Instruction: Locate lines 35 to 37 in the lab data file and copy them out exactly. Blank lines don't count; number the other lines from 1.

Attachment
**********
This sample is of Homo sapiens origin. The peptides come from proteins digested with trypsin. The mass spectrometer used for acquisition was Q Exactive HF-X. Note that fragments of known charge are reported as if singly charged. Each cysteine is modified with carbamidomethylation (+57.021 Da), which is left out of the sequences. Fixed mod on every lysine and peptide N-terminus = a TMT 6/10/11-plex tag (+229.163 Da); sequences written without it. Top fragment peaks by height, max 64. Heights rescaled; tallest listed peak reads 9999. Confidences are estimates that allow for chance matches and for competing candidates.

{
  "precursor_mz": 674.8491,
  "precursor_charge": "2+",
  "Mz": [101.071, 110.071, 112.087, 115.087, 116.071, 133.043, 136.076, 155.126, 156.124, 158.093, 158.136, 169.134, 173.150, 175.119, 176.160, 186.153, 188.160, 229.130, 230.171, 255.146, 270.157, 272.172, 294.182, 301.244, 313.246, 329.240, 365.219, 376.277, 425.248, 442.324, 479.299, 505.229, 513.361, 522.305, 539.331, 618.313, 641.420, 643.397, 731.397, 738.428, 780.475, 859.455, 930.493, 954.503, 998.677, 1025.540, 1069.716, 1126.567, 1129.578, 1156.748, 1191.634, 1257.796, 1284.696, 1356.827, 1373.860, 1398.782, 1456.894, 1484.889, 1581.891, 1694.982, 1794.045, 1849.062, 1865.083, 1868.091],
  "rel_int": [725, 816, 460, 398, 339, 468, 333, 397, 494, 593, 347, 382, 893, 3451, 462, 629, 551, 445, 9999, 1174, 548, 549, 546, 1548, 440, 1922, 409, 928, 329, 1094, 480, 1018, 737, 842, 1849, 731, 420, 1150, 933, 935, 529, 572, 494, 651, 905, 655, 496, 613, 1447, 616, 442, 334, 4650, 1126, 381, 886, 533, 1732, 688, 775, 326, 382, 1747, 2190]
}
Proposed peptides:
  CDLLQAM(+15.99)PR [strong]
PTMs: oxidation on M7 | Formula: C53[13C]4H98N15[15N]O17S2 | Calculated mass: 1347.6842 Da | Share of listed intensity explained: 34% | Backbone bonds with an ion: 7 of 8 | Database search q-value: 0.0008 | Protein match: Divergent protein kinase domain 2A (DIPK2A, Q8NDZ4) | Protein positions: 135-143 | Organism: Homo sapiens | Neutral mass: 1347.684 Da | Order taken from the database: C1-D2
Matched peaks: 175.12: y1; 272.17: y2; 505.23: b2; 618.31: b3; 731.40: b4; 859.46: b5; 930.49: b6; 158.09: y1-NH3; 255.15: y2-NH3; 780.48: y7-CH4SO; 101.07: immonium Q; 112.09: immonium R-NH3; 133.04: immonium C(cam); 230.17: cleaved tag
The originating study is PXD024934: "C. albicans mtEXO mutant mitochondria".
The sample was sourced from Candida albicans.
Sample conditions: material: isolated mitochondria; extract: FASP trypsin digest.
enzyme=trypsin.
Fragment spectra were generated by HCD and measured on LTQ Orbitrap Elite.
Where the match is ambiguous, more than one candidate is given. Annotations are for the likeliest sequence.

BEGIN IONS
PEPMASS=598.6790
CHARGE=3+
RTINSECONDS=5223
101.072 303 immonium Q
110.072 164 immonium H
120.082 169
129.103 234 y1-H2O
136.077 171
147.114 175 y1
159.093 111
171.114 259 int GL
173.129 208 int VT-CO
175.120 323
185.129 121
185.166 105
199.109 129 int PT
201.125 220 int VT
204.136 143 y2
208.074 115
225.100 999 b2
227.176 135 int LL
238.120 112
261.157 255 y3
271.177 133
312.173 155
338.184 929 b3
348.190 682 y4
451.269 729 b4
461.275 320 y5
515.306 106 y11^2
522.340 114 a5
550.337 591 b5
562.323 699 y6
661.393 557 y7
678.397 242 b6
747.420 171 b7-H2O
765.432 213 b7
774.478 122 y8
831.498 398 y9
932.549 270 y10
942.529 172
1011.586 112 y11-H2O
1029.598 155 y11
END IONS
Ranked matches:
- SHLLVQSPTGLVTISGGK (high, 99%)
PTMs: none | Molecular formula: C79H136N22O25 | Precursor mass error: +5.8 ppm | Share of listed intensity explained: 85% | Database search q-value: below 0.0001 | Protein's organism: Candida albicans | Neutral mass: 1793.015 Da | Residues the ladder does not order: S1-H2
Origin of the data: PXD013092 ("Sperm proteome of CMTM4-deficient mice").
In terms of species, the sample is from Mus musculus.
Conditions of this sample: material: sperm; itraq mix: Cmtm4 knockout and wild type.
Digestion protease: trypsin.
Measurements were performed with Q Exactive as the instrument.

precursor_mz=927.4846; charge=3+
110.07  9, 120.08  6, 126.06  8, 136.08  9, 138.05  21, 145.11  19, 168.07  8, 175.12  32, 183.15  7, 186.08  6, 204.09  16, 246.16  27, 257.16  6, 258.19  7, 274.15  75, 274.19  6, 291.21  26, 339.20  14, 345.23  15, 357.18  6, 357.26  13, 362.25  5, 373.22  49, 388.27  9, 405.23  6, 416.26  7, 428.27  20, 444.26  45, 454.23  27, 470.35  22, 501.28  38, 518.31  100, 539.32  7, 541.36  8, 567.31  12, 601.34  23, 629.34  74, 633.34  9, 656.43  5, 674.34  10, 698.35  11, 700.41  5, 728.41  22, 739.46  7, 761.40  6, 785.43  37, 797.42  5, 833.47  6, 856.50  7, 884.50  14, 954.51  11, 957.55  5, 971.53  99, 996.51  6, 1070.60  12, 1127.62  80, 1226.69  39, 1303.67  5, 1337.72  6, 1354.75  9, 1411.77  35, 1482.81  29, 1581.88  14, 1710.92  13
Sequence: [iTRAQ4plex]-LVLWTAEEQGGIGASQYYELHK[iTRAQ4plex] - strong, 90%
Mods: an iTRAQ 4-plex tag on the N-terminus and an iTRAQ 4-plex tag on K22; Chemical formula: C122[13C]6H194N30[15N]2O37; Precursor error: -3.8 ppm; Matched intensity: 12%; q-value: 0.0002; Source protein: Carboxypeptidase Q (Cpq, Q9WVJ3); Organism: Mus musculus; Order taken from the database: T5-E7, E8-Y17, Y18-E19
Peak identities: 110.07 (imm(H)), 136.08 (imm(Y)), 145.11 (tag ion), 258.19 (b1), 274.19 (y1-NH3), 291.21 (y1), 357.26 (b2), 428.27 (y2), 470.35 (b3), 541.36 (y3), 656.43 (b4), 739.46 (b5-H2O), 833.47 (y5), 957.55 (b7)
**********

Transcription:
201.125 220 int VT
204.136 143 y2
208.074 115